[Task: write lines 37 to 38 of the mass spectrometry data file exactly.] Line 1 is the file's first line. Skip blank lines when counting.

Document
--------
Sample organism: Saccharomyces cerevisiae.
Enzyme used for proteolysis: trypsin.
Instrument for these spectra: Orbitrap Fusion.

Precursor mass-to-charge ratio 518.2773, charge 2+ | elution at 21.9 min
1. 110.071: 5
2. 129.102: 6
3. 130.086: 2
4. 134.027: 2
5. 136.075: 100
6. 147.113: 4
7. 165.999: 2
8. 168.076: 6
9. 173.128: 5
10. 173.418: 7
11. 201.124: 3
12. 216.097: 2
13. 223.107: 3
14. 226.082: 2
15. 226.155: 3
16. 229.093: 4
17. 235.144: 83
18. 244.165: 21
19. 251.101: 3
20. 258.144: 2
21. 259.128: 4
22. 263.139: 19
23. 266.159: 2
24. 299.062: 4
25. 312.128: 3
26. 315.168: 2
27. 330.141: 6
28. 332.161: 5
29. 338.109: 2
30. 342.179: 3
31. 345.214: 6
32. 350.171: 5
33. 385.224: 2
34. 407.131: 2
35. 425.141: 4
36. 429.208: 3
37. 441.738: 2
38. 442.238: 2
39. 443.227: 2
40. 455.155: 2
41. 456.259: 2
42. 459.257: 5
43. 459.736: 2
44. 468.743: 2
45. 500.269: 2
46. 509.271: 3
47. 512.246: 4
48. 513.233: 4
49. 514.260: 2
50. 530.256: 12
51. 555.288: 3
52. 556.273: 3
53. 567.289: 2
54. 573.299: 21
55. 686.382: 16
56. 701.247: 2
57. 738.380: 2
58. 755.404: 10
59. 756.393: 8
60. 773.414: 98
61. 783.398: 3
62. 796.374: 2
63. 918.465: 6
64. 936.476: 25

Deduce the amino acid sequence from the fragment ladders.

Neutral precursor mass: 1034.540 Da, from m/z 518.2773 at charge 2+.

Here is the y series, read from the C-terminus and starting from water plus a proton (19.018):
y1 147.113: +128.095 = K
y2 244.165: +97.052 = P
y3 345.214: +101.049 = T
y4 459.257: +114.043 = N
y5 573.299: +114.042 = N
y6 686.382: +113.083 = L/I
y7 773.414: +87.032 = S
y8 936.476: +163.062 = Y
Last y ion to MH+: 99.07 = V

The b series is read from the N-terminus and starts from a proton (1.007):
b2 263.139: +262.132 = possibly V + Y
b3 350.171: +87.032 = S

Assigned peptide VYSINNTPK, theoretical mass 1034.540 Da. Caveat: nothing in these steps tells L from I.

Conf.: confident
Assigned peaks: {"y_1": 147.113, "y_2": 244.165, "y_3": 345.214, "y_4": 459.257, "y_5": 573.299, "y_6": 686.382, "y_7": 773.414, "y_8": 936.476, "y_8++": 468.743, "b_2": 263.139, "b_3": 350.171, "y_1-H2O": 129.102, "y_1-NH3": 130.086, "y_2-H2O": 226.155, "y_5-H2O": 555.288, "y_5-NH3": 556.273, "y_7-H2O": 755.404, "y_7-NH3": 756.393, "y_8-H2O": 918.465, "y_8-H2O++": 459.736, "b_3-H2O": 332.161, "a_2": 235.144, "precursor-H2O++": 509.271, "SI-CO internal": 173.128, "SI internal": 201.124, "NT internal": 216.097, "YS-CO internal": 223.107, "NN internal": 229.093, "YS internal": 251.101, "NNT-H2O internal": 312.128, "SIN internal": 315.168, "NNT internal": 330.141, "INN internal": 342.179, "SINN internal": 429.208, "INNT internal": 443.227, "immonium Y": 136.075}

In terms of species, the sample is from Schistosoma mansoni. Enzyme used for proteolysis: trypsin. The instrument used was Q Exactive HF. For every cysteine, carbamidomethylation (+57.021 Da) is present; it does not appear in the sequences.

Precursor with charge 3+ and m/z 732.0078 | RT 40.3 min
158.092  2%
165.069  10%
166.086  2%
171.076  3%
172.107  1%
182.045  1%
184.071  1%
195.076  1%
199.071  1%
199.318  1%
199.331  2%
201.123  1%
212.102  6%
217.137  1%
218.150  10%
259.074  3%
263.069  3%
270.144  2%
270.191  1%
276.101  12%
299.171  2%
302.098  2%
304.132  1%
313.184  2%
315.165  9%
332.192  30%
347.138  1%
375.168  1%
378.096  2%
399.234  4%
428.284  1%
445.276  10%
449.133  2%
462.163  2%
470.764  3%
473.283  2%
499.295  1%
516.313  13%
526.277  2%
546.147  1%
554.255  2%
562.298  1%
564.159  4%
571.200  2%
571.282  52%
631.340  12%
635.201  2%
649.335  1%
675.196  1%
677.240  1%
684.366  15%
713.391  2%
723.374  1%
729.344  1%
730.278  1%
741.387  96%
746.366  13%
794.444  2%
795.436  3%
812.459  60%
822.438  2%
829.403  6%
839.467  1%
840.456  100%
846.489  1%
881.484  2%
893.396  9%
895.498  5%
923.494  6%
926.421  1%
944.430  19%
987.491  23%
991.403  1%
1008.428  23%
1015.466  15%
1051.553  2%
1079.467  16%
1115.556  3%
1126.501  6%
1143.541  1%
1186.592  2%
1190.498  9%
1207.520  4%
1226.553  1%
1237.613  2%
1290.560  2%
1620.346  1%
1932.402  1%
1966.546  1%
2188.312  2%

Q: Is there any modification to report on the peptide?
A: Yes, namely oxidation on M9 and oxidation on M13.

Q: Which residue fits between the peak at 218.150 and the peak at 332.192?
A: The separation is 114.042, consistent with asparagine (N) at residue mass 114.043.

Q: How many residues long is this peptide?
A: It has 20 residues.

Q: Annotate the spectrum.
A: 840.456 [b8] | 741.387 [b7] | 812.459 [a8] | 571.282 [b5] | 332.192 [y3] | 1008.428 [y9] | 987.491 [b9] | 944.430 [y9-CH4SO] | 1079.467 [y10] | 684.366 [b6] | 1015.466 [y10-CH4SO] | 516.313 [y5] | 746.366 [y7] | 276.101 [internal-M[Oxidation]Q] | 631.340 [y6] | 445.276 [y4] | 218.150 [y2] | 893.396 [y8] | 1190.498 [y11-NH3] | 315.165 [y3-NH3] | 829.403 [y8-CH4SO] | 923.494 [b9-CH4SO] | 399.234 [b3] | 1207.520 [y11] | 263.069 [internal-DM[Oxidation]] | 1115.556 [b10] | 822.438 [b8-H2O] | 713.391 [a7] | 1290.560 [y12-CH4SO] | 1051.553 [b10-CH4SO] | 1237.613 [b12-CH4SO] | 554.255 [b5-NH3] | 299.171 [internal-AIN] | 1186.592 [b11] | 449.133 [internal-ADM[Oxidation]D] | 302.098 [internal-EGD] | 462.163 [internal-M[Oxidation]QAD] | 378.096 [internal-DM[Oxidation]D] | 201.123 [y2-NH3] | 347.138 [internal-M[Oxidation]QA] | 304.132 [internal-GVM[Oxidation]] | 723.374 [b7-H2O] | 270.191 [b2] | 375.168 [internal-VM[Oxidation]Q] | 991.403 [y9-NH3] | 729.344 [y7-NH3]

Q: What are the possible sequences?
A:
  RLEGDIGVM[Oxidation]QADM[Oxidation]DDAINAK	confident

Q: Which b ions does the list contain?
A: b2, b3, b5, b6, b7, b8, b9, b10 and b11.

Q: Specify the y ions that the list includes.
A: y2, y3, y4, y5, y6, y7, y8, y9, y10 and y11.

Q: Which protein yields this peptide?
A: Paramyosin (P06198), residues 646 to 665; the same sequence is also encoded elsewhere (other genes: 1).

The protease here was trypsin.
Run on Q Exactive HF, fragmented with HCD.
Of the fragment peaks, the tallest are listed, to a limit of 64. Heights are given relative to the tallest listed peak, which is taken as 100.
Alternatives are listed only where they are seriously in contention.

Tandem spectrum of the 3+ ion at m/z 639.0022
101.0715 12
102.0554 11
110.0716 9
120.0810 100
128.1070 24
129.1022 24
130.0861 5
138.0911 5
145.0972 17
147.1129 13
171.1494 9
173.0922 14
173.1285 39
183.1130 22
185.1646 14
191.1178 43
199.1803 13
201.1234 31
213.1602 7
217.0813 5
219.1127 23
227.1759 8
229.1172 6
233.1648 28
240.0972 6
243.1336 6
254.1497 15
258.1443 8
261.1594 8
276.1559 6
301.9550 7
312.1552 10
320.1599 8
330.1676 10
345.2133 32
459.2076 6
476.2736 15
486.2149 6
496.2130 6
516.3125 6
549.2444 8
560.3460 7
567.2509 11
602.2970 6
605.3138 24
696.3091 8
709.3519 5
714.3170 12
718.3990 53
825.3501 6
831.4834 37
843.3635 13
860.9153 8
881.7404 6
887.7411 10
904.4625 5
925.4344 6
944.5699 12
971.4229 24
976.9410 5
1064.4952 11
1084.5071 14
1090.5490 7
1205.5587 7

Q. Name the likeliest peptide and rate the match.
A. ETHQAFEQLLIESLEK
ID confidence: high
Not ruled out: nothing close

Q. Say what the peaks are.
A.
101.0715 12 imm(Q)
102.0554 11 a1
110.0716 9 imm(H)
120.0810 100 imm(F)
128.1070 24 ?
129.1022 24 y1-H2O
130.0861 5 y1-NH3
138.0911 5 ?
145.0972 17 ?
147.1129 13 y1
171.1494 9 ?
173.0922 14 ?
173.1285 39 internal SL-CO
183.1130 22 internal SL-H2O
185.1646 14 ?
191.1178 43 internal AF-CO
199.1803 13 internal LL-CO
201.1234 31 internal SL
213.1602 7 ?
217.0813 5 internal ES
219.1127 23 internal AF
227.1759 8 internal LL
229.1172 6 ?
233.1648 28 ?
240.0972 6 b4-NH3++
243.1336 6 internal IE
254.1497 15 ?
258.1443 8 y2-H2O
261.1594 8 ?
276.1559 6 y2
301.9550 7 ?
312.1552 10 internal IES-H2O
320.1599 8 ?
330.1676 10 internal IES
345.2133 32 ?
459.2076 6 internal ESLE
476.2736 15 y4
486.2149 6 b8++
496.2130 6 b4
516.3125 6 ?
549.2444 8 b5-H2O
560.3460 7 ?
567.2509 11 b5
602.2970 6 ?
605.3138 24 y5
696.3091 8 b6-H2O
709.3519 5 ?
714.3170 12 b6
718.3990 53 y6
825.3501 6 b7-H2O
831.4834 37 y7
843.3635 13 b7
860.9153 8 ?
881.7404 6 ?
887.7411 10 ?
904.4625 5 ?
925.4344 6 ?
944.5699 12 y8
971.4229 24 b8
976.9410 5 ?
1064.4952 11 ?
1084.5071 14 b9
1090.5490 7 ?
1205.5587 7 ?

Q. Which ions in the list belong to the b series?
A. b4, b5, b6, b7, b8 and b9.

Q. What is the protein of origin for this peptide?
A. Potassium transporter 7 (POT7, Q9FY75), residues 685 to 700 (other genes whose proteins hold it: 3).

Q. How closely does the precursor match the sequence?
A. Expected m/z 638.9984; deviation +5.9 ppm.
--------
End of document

33. 385.224: 2
34. 407.131: 2